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9/11 Cover-up Document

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National Guard fighters raced after 2 airliners
But general detailing chase asks: What could they have done?

By RICHARD WHITTLE Washington Bureau 
Published September 15, 2001

Air National Guard fighter jets scrambled in a desperate but vain attempt to intercept two of the hijacked airliners that brought terror to New York and Washington, a senior Pentagon official said Friday.

Offering previously undisclosed details of the military's reaction to the terror attack, Maj. Gen. Paul Weaver, director of the Air National Guard, acknowledged that if the F-15s and F-16s had caught up with the hijacked passenger planes, their mission might have been futile.

"What does he do when he gets there? You're not going to get an American pilot shooting down an American airliner," Gen. Weaver said. "We don't have permission to do that."

Only the president could issue such an order, he confirmed in an impromptu hallway interview at the Pentagon.

The Guard planes responded nevertheless, Gen. Weaver said, on orders from the Northeast Air Defense Sector in Rome, N.Y., which had been alerted by the Federal Aviation Administration.

Pulling a chronology from his pocket, the general offered the following details, using Eastern Daylight Time:

At 8:46 a.m., American Airlines Flight 11 from Boston's Logan Airport hit the North Tower of the World Trade Center.

Seven minutes later, two F-15 fighters from Otis Air Force Base on Cape Cod, Mass., scrambled to chase the second plane that hit the trade center, United Airlines Flight 175, which had taken off from Boston at 8:14 a.m. and had deviated from its course.

At that point, it was uncertain that Flight 175 had been hijacked, Gen. Weaver said, but the FAA had told the air defense sector that "there was an airplane that had a problem."

Nine minutes to impact

By the time the F-15s were airborne, United 175 was nine minutes away from plowing into the south tower of the World Trade Center, and the fighter planes were more than 100 miles away.

"We had a nine-minute window, and we had in excess of 100 miles to intercept 175," Gen. Weaver said. "There was just literally no way."

The pilots flew "like a scalded ape," topping 500 mph, but were unable to catch up to the airliner, Gen. Weaver said.

After Flight 175 hit the trade center, the F-15s began circling New York City in case of further hijacked planes.

American Airlines Flight 77, which would hit the Pentagon at 9:37 a.m., took off from Dulles International Airport near Washington at 8:10 a.m., flew west for 45 minutes, then turned east.

"Whoever was flying it had turned off the transponder," Gen. Weaver noted, referring to the device that identifies an airliner to air traffic control.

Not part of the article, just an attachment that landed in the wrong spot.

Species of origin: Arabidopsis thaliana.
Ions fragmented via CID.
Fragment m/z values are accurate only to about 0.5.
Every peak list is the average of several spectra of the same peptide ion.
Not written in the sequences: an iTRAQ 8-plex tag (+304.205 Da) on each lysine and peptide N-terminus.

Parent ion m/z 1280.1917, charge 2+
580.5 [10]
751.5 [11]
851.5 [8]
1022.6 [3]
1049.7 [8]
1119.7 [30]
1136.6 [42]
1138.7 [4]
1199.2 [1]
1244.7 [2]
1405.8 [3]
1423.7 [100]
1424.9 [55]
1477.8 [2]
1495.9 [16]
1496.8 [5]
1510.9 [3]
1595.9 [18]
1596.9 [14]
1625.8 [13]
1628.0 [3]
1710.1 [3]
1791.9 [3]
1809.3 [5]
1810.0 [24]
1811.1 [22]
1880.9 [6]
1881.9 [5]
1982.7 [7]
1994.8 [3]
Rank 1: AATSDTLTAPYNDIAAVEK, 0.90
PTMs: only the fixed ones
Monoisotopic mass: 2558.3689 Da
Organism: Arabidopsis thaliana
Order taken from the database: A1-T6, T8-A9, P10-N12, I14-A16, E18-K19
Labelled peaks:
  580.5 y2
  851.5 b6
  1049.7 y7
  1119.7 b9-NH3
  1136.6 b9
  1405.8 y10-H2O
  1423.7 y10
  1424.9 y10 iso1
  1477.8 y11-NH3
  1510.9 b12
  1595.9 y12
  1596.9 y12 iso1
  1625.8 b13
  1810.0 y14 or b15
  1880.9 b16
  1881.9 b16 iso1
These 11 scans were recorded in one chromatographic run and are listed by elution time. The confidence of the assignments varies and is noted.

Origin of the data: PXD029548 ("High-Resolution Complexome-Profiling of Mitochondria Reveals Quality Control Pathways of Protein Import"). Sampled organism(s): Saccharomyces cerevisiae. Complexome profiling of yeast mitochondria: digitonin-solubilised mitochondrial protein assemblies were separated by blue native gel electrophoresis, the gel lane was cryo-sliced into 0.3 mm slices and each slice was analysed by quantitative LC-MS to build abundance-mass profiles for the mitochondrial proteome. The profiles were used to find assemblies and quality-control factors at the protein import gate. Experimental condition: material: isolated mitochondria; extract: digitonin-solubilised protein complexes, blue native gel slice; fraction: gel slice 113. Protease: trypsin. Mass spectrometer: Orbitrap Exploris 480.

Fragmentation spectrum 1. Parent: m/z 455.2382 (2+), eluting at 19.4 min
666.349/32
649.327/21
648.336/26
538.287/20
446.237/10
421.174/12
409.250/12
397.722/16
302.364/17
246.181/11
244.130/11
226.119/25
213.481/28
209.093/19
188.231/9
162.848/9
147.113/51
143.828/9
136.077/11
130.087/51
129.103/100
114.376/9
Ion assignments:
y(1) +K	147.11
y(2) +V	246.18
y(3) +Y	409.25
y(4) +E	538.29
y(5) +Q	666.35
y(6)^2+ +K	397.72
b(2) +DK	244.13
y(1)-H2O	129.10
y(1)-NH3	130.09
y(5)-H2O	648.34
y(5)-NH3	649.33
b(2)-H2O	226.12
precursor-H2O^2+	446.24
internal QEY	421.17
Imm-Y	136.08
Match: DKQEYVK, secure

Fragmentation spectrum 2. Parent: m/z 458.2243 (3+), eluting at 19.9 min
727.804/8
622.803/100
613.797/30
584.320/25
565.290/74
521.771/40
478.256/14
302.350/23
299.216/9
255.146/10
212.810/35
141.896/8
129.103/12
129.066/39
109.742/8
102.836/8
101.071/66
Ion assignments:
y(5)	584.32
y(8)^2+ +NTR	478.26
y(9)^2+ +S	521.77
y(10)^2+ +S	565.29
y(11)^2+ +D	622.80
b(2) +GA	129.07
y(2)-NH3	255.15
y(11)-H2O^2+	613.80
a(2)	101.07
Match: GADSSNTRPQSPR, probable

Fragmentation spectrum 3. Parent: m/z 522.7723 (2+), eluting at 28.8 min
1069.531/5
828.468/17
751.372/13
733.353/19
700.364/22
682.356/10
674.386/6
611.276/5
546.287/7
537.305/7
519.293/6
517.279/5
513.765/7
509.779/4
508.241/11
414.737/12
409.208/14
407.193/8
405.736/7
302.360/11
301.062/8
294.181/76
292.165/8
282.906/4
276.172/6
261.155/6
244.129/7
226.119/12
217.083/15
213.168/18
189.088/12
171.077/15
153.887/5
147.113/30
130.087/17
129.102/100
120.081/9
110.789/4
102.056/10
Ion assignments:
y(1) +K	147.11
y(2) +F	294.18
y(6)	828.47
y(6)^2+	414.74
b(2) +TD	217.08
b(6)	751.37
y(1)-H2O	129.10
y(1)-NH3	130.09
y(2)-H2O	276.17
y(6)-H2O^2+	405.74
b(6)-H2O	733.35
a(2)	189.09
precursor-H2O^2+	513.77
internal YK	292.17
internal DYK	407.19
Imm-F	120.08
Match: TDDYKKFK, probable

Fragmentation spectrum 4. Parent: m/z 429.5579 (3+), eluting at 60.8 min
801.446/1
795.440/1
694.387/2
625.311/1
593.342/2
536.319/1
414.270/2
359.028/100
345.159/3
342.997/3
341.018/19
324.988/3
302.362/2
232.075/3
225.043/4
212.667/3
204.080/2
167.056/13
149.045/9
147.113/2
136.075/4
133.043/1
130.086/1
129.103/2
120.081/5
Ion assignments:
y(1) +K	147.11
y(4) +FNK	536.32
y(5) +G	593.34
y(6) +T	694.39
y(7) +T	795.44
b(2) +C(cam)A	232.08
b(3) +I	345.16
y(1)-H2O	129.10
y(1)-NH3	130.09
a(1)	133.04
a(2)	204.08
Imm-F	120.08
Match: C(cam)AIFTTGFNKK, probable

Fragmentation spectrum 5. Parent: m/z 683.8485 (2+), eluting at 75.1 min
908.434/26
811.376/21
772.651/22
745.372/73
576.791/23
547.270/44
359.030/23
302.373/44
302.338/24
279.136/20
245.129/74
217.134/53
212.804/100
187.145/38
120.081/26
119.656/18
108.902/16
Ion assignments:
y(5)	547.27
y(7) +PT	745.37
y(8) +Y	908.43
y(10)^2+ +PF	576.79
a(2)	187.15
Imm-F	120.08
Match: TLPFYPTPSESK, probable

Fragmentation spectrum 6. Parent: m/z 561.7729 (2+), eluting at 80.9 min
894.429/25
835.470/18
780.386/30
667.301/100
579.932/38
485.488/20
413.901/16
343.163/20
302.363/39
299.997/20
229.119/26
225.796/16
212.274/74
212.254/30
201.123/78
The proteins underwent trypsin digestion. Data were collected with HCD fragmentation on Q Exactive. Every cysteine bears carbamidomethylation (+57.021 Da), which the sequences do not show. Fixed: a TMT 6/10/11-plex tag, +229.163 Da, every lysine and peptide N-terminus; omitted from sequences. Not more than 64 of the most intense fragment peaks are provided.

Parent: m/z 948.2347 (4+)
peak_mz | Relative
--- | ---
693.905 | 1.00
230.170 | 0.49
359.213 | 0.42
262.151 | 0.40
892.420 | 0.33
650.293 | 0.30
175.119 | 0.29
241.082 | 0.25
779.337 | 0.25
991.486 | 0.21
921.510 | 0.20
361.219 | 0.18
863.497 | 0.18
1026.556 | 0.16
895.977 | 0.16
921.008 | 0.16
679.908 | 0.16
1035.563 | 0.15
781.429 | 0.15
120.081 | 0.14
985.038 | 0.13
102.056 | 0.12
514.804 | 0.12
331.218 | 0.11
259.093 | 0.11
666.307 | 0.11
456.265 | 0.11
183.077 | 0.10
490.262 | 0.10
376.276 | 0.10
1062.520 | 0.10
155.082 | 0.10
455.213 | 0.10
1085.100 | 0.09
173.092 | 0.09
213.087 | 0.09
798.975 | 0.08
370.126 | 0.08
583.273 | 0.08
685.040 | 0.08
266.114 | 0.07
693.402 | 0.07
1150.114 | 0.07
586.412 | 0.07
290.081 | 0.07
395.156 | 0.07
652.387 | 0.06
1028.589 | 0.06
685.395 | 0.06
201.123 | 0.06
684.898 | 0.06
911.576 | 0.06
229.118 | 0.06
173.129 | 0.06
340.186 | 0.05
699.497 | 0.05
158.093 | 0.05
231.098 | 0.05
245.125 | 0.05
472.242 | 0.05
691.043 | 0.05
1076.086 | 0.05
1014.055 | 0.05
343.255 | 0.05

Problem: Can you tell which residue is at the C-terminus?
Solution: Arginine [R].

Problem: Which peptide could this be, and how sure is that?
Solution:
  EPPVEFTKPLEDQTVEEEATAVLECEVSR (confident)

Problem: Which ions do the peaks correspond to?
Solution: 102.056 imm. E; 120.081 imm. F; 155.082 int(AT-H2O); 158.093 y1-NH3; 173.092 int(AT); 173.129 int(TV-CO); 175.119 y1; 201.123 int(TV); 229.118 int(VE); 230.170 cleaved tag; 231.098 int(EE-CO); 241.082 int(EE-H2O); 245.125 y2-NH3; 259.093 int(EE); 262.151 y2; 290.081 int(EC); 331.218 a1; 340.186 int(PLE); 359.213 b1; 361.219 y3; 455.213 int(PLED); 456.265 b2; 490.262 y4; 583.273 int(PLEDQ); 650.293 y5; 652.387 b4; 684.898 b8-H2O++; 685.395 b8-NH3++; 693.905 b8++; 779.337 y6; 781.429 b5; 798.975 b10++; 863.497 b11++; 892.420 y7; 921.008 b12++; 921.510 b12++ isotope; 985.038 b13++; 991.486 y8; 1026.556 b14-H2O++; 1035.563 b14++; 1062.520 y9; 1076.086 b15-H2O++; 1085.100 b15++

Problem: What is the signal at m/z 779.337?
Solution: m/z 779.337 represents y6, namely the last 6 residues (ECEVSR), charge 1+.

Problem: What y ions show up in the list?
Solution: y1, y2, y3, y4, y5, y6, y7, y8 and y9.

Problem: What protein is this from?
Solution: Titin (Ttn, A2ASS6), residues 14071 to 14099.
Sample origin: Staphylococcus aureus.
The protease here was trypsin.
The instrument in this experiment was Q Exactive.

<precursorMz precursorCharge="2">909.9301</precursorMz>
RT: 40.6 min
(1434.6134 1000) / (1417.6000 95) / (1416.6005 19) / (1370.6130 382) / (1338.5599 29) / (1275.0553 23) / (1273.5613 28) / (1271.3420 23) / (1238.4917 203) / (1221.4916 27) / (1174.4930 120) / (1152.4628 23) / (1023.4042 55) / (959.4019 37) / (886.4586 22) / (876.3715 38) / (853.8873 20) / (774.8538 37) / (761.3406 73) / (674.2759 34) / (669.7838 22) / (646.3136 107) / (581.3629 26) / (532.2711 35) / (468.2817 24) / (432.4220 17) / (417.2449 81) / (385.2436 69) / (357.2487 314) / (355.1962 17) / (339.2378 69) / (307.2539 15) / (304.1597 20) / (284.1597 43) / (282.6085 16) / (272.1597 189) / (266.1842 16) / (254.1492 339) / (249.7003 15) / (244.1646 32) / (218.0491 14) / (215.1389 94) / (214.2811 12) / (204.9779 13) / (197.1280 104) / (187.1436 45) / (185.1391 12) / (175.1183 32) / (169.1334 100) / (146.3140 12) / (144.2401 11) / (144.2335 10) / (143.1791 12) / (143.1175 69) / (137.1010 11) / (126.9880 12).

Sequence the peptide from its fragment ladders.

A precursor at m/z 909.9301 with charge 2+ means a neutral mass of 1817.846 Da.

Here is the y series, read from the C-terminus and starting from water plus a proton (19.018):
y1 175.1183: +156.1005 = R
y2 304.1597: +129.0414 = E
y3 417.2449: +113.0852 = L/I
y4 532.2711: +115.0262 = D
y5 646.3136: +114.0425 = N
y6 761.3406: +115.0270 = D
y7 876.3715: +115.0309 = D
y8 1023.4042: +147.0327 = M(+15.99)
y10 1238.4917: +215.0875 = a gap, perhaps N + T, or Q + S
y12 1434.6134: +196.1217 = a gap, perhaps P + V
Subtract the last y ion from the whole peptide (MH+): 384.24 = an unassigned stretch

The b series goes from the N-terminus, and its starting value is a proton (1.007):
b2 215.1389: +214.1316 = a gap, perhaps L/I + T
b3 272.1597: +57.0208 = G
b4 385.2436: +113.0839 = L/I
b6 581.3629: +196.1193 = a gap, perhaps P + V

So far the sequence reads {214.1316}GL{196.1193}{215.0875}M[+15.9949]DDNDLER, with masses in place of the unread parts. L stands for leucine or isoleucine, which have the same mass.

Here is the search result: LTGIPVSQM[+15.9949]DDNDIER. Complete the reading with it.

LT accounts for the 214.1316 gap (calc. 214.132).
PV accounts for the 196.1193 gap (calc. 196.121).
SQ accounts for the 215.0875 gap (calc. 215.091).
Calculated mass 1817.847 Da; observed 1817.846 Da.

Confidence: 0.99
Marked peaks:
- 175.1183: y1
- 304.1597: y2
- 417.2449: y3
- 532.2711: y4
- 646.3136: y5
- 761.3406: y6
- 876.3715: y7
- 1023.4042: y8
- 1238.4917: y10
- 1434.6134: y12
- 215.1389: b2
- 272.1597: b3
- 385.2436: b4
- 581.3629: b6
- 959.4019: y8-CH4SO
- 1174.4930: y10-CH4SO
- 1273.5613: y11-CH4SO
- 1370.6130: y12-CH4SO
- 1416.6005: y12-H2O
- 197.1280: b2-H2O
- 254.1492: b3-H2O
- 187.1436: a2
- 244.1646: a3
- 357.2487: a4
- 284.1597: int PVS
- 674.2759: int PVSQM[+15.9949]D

"They came back on the [radar] scope at 9:10 in West Virginia," Gen. Weaver said. With the F-15s that had scrambled from Otis Air Force Base about 350 miles away, Air Guard F-16 Falcon fighters from Langley Air Force Base, Va., were ordered to try to intercept American 77.

The Northeast Air Defense Sector "scrambled F-16s that were on alert at Langley Air Force Base at 9:35. The crash happened at 9:37," Gen. Weaver said.

The F-16s then remained in the area, on patrol over the crippled Pentagon.

'No notification'

No Air National Guard or other military planes were scrambled to chase the fourth hijacked airliner, United Airlines Flight 93, which took off at 8:10 a.m. from Newark International Airport in New Jersey, Gen. Weaver said.

"There was no notification for us to launch airplanes," he said. "We weren't even close."

United 93 flew to the Ohio border, then "turned around real quick," the general said. The plane plunged into a field in southern Pennsylvania at 10:10 a.m. - apparently after passengers struggled with the hijackers.

The transponder on that aircraft also was turned off, Gen. Weaver said.

No regular Air Force planes were scrambled during the terrorist attacks because continental air defense is the mission of the Air National Guard, an Air Force spokesman said, speaking on condition of anonymity.

Regular Air Force fighters "have air superiority as their mission," the spokesman explained, meaning they train "to deploy somewhere where we are engaged in hostile action and secure the skies."

Those planes ordinarily are not ready to fly on short notice, and their pilots are not on standby to defend the United States, the spokesman said.

Bases on alert

During the Cold War, the Air National Guard and Air Force kept planes on "strip alert" - ready to fly within minutes - at more than 100 bases around the country, Gen. Weaver said. But with the decline of the Soviet threat, that number was drastically reduced.

Since 1997, the Air National Guard has kept two fighter planes on strip alert at only seven bases on the East, South and West coasts of the country to guard against threats coming from outside U.S. borders, Gen. Weaver said.

For that reason, no Guard planes would have been able to intercept United 93 even if the order had been given, he added.

Since Tuesday's events, the Defense Department has raised the number of bases where planes are on strip alert to 26. But it remains unclear what their pilots would do if terrorists again succeeded in taking over an airliner and turning it into a flying bomb.

"There are certain rules of engagement for a hijacked plane - if you know it's a hijacked plane - or a missing plane or off course," Gen. Weaver said. "There's ways of getting their attention. But remember, this is an American carrier with American pilots and Americans on board.

"This is new territory for all of us."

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